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How Parents Can teach Pre Reading skills
There has been a lot in the news recently about the compulsory year 1 phonics test. But whatever the debates around testing may be, the fact is parents are usually keen for their children to read and often want to make sure they have learnt pre reading skills before they go to school.
Many parents ask how they can make sure their children are ready to read? Well in this article I will share the pre reading 'essential' skills and how as parents these can easily be taught to your children.
You certainly don't need to be a teacher to do this, any parent can do it, and what's more it is fun and will provide plenty of opportunities to share quality time with your child. Right from the start try to make sure that books and reading are associated with fun and closeness, then you'll be halfway there long before your child begins school or formal learning. Lots of books are also interactive, with flaps or activities etc and they encourage children to see reading and books as an activity, something they need to engage with not just a passive activity.There really are so many quality books around it really is a privilege and a pleasure to engage babies and young children with books.
Books to interact with
Babies are born able to hear almost as well as adults unless their is a specific auditory problem. For many parents it is an automatic response to talk or sing to their babies. This is excellent as babies get used to the sound of voices, different voices and will enjoy and respond to being spoken to especially when this is accompanied by eye contact and physical touch.
Songs are great for babies and all but the very youngest will respond with smiles and coos.
Even young babies respond to funny noises or music and can be soothed by calm voices or soothing singing.
As they get older they will often take real delight in funny words and funny noises, especially when these may be associated with 'actions' being hugged or tickled for example. This may not appear to be related to reading but it is - the baby is responding to stimuli in their environment, this will be important in later reading development.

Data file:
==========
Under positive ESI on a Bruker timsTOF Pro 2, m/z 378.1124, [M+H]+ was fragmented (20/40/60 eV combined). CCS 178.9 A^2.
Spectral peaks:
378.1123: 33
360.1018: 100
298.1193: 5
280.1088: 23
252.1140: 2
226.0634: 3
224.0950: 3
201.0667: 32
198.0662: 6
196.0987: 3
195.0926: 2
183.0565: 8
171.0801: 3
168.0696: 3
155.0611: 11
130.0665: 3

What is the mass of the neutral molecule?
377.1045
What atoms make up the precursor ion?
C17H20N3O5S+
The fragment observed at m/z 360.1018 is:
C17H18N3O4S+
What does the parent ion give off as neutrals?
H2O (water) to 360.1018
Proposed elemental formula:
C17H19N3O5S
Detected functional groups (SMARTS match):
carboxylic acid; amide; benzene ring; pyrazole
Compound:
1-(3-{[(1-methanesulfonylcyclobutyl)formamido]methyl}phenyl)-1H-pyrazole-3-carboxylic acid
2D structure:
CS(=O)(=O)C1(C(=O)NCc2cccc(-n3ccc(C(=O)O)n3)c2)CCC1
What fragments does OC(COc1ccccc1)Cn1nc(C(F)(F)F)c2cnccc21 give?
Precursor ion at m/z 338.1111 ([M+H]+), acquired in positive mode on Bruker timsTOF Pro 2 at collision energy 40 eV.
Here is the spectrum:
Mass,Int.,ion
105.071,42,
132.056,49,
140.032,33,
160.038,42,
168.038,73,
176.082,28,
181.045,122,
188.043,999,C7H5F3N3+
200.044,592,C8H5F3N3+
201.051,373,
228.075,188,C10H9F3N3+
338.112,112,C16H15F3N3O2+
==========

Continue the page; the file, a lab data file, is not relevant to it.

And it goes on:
Interact with Books
Children love stories and quite small children will enjoy being cuddled by an adult they love while listening to a story. Don't make the mistake of thinking that all stories need to be from books. Try just making them up. Often they love hearing about things they have done but maybe with a bit of adventure added or something funny. 'Once upon a time a little boy/girl called (childs name) went to the park but when thy were there a dinosaur appeared in the field nearby and all the children ran away. Luckily (child's name) was able to zap the dinosaur with his very special dinosaur zapper.
The plot isn't so crucial they enjoy hearing their own name and being the hero or heroine of the story. Change the scenario or details to suit the child and their preferences and age. Add in a few funny noises and it's sure to be a winner.
Another idea is to tell them a story they know and get it wrong, again no need for the book but choose a story they know. So for example for three Billy Goats story try starting with 'Once upon a time there were three elephants in field on a hill'. Obviously for this to work they to have to know the story but young children usually like to repeat stories so often they do know them well.
Children will continue to love these stories even when they can also enjoy books. Use times when you are waiting or travelling - in the photo we were on an train but you can tell the little chap is concentrating on the story - and no book was involved!
Stories can transfix